Parents' Low Wage Jobs Can Harm Their Kids, Says Sociologist
Parents’ low-wage jobs can harm their children’s health, education and overall development according to a new report co-authored by Sociology Research Professor Lisa Dodson.
Some 16 million US families are headed by parents employed in low-wage jobs, such as cashiers, nurses’ aides, janitors, salespeople, food servers, and elder care attendants. Dodson and co-author Randy Albelda, a professor of economics from the University of Massachusetts-Boston, found that adolescents in these families are seven times more likely to drop out of school than are higher income youth, more likely to be among the one in five American teens who are obese, and are far more likely to become parents in their teen years.
“How Youth are Put at Risk by Parents’ Low-Wage Jobs” presents the first-ever overview of the relationship between the status of youth and their parents’ low-wage jobs. Graduate student Marya Mtshali worked with Dodson on the report.
“What we found is that parents’ work and young people’s lives are profoundly linked,” said Dodson. “And yet, very little attention has been paid to this interaction.”
Adolescents need resources, stability, and parental attention to support their wellbeing, to do well in school, be safe, and move on to pursue healthy lives. But their parents’ low-wage jobs are also low-quality jobs, with few job benefits, unreliable schedules, and little flexibility that would allow these parents to tend to their children’s needs, according to the authors.
“Our country is treating workers like a commodity,” said Dodson. “With low-wage work projected to account for two of every three new jobs in the US over the next decade, this is a mainstream problem, not a problem in the margins.”
For example, the study cites that parental involvement is a key ingredient to student success in school. Yet this involvement, which ranges from monitoring homework to meeting with teachers and volunteering for school activities, is the very thing parents with low-wage jobs have difficulty doing. Their non-standard work schedules and lack of paid time off are obstacles, said Dodson.
“We need to change the narrative in this country, where we see parents who are not as involved and say they are inadequate,” she said. “It may be that they are working hard so their kids have basics, like heat and food.”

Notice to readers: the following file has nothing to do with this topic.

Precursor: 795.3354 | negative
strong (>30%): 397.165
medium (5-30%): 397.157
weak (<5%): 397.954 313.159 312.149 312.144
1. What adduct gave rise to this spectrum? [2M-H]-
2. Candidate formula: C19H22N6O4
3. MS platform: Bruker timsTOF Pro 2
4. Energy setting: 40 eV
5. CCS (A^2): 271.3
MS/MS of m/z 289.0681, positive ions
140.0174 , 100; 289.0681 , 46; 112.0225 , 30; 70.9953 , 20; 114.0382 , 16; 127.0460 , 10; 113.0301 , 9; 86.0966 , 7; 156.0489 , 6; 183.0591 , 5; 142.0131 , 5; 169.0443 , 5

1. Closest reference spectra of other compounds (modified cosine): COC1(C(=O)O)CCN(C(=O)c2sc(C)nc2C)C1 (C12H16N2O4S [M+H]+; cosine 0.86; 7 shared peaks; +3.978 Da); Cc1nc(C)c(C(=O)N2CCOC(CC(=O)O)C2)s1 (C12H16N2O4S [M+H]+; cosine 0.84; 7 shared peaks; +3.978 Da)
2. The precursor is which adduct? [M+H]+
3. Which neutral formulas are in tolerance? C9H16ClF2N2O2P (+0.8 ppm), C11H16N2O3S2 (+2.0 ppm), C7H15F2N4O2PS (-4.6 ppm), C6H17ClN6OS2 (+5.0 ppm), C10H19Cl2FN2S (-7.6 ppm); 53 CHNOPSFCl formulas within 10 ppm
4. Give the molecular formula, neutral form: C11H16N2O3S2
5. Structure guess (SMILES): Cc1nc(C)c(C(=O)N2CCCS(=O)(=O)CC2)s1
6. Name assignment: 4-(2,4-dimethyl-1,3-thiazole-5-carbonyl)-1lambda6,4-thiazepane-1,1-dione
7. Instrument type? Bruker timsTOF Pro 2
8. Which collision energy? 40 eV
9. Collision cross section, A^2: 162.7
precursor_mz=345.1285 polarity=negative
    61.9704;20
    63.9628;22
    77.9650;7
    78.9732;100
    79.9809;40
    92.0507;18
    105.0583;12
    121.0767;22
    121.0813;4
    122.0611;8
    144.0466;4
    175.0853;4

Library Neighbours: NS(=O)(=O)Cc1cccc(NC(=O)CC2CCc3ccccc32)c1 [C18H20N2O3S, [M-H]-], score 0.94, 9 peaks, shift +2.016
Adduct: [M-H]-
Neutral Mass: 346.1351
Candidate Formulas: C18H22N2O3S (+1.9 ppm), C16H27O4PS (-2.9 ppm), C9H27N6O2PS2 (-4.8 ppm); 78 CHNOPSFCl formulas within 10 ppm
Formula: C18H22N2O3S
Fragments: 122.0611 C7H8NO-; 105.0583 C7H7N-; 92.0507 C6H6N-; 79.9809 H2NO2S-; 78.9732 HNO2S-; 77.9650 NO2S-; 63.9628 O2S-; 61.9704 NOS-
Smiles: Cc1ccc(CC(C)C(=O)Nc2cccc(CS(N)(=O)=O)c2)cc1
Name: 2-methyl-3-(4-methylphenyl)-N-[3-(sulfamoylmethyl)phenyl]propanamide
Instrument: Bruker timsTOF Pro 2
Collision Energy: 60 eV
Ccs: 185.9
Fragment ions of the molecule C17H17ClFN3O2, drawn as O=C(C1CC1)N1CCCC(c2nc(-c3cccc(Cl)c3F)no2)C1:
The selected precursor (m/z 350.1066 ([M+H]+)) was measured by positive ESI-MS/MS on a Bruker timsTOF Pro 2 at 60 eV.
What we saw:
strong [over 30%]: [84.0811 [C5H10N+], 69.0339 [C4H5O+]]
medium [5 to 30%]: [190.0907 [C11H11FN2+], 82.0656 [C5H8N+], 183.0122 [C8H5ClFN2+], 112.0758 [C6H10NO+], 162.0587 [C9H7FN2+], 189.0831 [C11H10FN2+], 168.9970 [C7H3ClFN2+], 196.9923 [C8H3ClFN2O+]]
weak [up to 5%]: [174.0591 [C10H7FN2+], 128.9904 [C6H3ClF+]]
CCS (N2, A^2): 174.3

The legend of personal irresponsibility, as opposed to the impact of low-wage, low-quality jobs, continues to dominate policy debate and the public imagination, according to the authors.
In terms of the obesity risk, the study points to a number of reasons. Parents in low-wage jobs are often not home at mealtime to make nutritious breakfasts or dinners. They also can’t afford to enroll their children in afterschool sports or extracurriculars that keep kids active. Instead, adolescents stay inside and watch television as a version of self-care.
Another area of concern for Dodson is the “adultification” of youth in low-income families. “It can be a nightmare for some low-income families to manage life on a daily basis and sometimes the last person standing is a 12-year-old,” she said. They are thrust into taking care of younger siblings or into elder care, diverting time and attention from their schooling, extracurricular activities, and personal development.
Dodson said she hopes the study, funded by the Ford Foundation and the Annie E. Casey Foundation, will underscore the point that behind every parent working in a low-wage job, there is a child who is being negatively affected. She also wants to spur advocacy groups who work for child and youth development and those who work for better jobs and employment benefits to work together as allies to improve policies and programs.
The authors identify specific, current policy initiatives that could improve children and youth outcomes, including efforts to promote job benefits and sick leave, allow more flexibility for all working parents, and increase hourly wages. Dodson and Albelda say there is a critical need for programs and resources for low-income youth – as well as young children — including after-school programs, summer programs, and other opportunities that ensure young people whose parents are away from home working still get adult attention, thus supporting their academic progress and health, and also protecting youth from having to grow up too fast.
The study is available online at /bc_org/rvp/pubaf/12/Youth_Report.pdf